We spend another ten minutes or so with two more gorillas on a hill, and then machete on to find a young gorilla and then…a mama with her baby! Only two months old, it was adorable and so, so tiny. So, so tiny that I never got a clear shot at it, the mama was holding it tight the whole time. We sit with them for a little while, and watch another gorilla that we can’t actually see trying to pull down a tree. Then the mama runs off down the hill and our trackers machete some more until we see where the mom has gone. She’s joined the father, the dominant silverback in the group, and their other young child! We watch as the family of four just roll about, touching each other, grooming each other, and loving each other. Gorillas are amazing. There are another three a few feet away as well, and I finally stop taking pictures and try to take it all in, knowing we don’t have long left. Soon the head guide announces that it’s time to go so we all take our final pictures and bid them goodbye. We’ve just spent an hour with 10-15 of the last remaining mountain gorillas in the world. Wow. And that 20 foot rule was completely forgotten. We were SO close to them, and they weren’t even bothered. As it turns out there are about 3 families of gorillas that are used to humans (and 21 that are not), and we really lucked out getting permits for the largest habituated family of 20+ gorillas. We were also told when they move, they move fast, and you can’t keep up, so finding them so close to the bottom of the mountain was another stroke of amazing luck! Not to mention, when we were leaving the forest, we heard that the group tracking the other family of gorillas still had not found theirs yet. Yikes!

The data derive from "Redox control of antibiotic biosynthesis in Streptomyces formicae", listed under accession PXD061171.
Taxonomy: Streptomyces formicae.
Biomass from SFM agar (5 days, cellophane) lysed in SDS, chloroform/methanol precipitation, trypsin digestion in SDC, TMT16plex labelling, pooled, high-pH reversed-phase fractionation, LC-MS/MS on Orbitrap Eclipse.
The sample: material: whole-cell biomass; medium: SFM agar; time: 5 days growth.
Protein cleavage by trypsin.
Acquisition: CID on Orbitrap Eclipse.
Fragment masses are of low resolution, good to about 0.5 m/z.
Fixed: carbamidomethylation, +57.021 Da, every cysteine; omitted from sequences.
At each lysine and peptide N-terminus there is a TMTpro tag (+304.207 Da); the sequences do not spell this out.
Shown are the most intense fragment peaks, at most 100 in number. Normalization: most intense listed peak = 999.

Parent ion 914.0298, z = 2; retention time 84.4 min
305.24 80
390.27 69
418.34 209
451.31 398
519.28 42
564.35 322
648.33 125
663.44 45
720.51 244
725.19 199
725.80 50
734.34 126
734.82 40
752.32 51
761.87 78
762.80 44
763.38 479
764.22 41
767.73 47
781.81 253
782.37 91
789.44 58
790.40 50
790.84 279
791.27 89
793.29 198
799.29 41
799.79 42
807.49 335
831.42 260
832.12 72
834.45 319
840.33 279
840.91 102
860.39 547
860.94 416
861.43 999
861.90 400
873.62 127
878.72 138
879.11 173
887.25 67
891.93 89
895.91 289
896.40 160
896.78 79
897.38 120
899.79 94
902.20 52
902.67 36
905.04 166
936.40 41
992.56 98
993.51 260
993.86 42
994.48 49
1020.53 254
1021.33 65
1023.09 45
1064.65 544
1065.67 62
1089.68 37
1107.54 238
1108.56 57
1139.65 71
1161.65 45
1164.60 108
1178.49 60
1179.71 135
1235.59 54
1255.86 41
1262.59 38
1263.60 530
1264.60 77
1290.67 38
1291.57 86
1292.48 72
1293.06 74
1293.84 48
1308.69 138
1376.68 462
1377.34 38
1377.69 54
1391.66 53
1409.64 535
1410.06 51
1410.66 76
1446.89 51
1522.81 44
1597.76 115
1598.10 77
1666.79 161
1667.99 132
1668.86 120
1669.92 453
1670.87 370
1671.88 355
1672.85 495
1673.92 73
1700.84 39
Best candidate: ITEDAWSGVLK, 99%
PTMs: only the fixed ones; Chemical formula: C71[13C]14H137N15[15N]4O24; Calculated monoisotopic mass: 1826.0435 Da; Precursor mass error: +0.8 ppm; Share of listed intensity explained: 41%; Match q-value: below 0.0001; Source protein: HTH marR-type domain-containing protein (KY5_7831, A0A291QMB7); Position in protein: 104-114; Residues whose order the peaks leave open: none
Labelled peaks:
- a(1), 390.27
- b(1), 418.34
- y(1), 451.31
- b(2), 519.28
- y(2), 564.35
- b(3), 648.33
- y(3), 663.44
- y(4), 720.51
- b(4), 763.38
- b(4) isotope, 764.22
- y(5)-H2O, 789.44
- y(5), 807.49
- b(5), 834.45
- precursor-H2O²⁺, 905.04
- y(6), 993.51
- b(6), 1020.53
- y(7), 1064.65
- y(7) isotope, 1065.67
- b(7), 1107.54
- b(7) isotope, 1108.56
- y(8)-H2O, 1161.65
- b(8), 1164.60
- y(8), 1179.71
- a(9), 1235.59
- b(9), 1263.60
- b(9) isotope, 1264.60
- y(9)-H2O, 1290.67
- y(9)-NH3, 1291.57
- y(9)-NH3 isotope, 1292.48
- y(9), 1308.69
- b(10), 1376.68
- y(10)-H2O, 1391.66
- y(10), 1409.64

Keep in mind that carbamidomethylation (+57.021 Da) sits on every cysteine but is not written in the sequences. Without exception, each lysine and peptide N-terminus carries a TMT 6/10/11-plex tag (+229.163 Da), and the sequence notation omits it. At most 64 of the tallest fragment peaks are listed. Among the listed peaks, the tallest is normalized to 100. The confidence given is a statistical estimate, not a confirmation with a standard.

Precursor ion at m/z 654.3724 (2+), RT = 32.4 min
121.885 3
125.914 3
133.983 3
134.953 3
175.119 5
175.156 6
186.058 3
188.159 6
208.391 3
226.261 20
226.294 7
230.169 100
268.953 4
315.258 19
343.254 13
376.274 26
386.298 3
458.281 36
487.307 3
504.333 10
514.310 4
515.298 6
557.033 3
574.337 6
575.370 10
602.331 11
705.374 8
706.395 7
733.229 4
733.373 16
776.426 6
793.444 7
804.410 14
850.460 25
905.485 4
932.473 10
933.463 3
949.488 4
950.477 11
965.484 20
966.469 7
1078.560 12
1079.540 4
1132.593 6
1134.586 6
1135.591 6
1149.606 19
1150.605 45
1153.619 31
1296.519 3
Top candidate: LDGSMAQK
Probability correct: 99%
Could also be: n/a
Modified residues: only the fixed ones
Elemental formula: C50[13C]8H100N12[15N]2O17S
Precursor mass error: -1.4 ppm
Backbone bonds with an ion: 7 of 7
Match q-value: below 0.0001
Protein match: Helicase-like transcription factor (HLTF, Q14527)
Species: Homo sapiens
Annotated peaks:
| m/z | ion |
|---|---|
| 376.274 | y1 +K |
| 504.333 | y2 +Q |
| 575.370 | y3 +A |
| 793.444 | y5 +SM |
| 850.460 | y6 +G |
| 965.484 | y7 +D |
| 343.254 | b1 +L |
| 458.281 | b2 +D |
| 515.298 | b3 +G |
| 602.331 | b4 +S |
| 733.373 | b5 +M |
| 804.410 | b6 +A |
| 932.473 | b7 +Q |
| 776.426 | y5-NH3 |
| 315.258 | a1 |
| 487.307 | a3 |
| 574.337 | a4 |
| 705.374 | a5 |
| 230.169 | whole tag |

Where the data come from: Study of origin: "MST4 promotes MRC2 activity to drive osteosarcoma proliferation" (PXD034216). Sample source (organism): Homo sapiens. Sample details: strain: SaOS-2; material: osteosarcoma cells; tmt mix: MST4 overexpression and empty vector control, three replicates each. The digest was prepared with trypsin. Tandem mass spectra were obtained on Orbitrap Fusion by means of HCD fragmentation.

So, the climax of our trip was as amazing as we’d hoped. We spent an unforgettable hour with the mountain gorillas of Uganda.